When Micheál Martin introduced the smoking ban in 2004, it made Ireland the world leader in zero tolerance for smokers.
People claimed it wouldn’t work, that pubs would die on their feet and all sorts of dire consequences would ensue.
For the very committed smoker, it meant a lot more time spent outside. For pub and restaurant owners, it meant forking out for a new carpet (the old ones smelled terrible), and some kind of ‘outdoor’ area, rather too often a thinly disguised shed with a small opening in the roof allowing it to qualify as ‘outside’.
For those of us who don’t enjoy inhaling the output of someone else’s Benson & Hedges, it was a godsend. No longer peering through clouds of smoke to check out your intended in nightclubs… no more streaming eyes… no more coughing and spluttering and hoarse voice the next morning unless there was a good singsong involved.
Internationally, it caused a wave of copycat legislation and has often been hailed as one of our most successful and pioneering public health measures, ever.
I hate smoking. I grew up in a smoking household with a car like an ashtray. As a teenager I hated smoking with the kind of zeal that usually you only see in recently born again Christians or even more recently ‘recovering’ alcoholics.
And I have asthma, not serious asthma but enough that I can feel that tightness immediately when my lungs are exposed to something they don’t like. There are plenty more out there like me; Ireland has the fourth highest prevalence of asthma in the world, and one person a week dies from the condition.
As an adult I’ve become a little more forgiving about most things – life is complicated, I get that now – but smokers inflicting their habit on other people just gets my goat.
With most other habits, nobody outside of you and your immediate family suffers.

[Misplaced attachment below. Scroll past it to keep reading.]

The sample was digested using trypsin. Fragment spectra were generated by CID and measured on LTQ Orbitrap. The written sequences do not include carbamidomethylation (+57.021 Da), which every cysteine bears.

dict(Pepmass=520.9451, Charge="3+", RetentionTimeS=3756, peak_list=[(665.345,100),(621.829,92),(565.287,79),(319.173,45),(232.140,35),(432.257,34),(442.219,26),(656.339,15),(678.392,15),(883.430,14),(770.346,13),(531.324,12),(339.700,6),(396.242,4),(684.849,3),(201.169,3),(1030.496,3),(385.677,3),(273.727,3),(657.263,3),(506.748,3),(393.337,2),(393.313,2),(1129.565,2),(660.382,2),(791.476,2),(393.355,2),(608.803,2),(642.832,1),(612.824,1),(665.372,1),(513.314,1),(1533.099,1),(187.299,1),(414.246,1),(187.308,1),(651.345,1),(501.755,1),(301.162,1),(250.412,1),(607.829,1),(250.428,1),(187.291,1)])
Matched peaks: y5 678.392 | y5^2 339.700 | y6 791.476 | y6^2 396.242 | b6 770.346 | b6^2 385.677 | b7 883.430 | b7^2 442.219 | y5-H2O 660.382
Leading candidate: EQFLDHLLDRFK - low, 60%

With smoking, though, it seems to be totally fine to inflict your choices on fellow restaurant patrons and random passersby.
If you want to clog up your lungs, turn your teeth yellow and your face wrinkled, cough and splutter, be my guest. But leave me out of it.
On the rare occasions I nip out for a sandwich during the working day, I run the gauntlet of a very busy bus stop on one side of the street, or, if I cross over, three pubs’ outdoor seating areas on the other.
All of them feature people standing on the footpath, puffing away as if their life depended on every last atom of nicotine that cigarette could yield. By the time I get back from the shop I feel like I am coated in dirt. My hair and clothes smell like an ashtray and I can feel the burn in my lungs. And that’s on the street with plenty of ‘fresh air’. It’s not in an enclosed beer garden or courtyard.
There is nothing nicer than eating outdoors on a sunny day. As we say all too often, it’d be the best country in the world if only we had the weather. Well, add to that, ‘if we didn’t have to breathe in cigarette smoke every time we do have the weather’.
Eating outdoors has become a kind of adventure sport of smoke avoidance for the non-smoker, as you try and seat yourself as far from those lighting up as possible.
James Reilly’s proposals to bin the cigs in outdoor food service areas are very welcome from where I’m standing. Yes, it makes life inconvenient for smokers. But wasn’t that the whole point of the ban in the first place?
Make it so inconvenient that people who can give up, will, and those who can’t will have to cut down.
I know most smokers are addicts, and for that I do have some sympathy. I have watched loved ones struggle to cut down or give up, and it isn’t easy. But by enabling their habit, it means inflicting the side effects on everyone else. And that isn’t fair.
From The Herald, 26.04.18